Meanwhile, Working America, a project of the AFL-CIO to recruit working-class supporters of broad labor political goals, has been signing up members in the district as well as in several other key states. Through this new, loose affiliation, unions can expand their political influence to unorganized workers, especially in the rapidly growing new suburbs where Democrats can be competitive but often are not.
USAction, a national network of state citizen action groups that is a close ally of labor, has concluded from its polling that swing voters in swing districts, not just drop-off Democrats, are a promising constituency for progressives this year. They’re dismayed with the way the country is going, are leaning Democratic in Congressional preferences and are most responsive to major progressive themes, such as proposals for new public investments in education, health care and energy independence, funded by reversing tax giveaways to millionaires. Similar to the AFL-CIO’s Working America, USAction affiliates are forming loose organizations of supporters among people identified as swing voters from voter files. “The swing vote is going to be important in this election,” says Alan Charney, senior campaign director, “and swing voters are open to the full agenda.”
As they reach out for new supporters or mobilize less reliable voters, 32 progressive groups in Ohio labor, environmentalist, pro-choice, anti-war and others are attempting to coordinate their mobilization efforts and message through America Votes, a coalition operating in various battleground states. It played a similar role in 2004 along with the larger group, America Coming Together, which no longer exists.
MoveOn, the massive online organization, continues to expand its influence off-line, not only by raising money for candidates like Kilroy in roughly 30 key districts. For example, through its “call for change” initiative, it plans to create the largest “distributed phone bank” for getting voters to the polls. Calling from their homes, often in districts where there is no serious contest, MoveOn members aim to make 5 million calls to carefully targeted voters in swing districts.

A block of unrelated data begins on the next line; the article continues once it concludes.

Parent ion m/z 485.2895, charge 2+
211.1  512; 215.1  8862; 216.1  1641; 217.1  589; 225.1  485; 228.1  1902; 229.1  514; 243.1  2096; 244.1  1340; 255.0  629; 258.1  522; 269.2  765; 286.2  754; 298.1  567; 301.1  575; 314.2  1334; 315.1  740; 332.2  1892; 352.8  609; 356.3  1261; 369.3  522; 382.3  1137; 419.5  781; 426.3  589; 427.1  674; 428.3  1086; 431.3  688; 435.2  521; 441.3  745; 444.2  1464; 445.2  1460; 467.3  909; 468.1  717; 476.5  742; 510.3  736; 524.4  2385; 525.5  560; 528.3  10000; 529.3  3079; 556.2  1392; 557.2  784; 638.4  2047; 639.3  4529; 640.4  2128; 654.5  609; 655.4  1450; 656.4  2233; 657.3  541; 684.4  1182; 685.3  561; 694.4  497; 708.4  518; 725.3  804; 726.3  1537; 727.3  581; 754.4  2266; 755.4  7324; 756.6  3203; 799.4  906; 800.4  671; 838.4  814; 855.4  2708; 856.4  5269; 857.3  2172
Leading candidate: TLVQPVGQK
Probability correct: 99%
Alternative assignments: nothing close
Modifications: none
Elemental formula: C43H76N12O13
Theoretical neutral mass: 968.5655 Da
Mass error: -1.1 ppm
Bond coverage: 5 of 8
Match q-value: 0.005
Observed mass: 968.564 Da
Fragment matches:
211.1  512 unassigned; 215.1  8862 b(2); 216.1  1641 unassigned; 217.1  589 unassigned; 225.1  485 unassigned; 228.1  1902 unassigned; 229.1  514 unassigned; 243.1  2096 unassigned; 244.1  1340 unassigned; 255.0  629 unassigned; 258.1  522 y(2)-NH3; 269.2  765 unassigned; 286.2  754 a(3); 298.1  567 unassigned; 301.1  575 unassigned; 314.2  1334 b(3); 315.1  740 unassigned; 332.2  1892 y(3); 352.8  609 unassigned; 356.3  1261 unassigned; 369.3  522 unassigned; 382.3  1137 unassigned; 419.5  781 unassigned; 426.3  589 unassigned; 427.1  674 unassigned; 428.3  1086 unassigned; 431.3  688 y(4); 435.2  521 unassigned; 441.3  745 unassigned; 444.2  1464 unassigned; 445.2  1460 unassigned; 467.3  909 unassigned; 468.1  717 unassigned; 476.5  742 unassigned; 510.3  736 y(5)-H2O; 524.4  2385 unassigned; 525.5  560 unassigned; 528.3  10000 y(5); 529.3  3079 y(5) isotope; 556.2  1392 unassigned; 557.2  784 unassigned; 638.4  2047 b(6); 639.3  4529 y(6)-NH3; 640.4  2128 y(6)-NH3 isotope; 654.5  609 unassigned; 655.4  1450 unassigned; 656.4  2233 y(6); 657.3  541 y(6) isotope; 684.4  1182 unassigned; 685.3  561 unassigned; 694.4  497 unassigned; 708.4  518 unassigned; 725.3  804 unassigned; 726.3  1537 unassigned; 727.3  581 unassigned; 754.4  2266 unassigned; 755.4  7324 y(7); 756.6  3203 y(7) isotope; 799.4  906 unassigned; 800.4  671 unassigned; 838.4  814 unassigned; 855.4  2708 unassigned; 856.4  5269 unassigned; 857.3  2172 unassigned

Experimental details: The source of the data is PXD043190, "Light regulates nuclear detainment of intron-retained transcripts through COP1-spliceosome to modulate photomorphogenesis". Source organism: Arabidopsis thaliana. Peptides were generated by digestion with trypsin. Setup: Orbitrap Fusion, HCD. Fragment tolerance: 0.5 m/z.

But these progressive groups also see themselves as working on a longer-term strategy. “We’re stepping away from just winning elections,” says Scott Nunnery, Ohio state director for America Votes. “Let’s have a 2006 plan, a 2008 plan, redistricting in 2012. Let’s have plans for all of those. We’re already talking about organizing opportunities in 2007.”
Several relatively new progressive organizations have already begun raising money nationally primarily for progressives running for state and local offices, hoping to nurture new candidates for higher office. For example, even as a county commissioner, Kilroy gained support from groups like Democracy for America (DFA), an outgrowth of Howard Dean’s presidential campaign. It’s one of several national groups, such as Progressive Majority, that are cultivating future leaders more than funding high-profile national races. “The real mission we have is leadership development,” says DFA chair Jim Dean. “We’re trying to recruit people into politics, getting them into institutional politics, running for offices. We’re trying to harness national activism to get people into and moving up the political food chain.”
In August, several Democratic groups, with major support from AFSCME (American Federation of State, County and Municipal Employees), launched Foundation for the Future. Besides cultivating new leaders, it will provide technical expertise and organizing support aimed at winning Democratic control over the redistricting process and reversing the electoral map advantage that Republicans have created in much of the country.
Understandably, most Democratic challengers are running against Bush and the Republican record. Kilroy is no exception, tying Pryce to Bush and attacking social security privatization. Blocking privatization was a major victory last year for progressives, including groups like USAction, Campaign for America’s Future (CAF) and Americans United, and resurrection of the issue by Bush and other Republican leaders recently makes social security a potent campaign issue once again.
The Democrats’ answer to Newt Gingrich’s 1994 Contract With America, dubbed “6 for ’06” or A New Direction for America, combines criticism of Bush with a modest program of positive reforms focusing on increasing the minimum wage, college access for all, energy independence and lower gas prices with efficiency and biofuels, fixing the Medicare prescription drug plan, promoting stem cell research and preserving Social Security.
As a vague compromise that everyone from the liberal Campaign for America’s Future to the conservative Democratic Leadership Council can more or less support, the Democratic message nevertheless falls short of providing the compelling narrative story about what’s gone wrong and how progressives can turn the country around, as Geoffrey Nunberg argues in his recent book, Talking Right. It pulls punches on issues of progressive taxes, inequality, universal health care, workers' rights and other key issues. Yet it’s a start.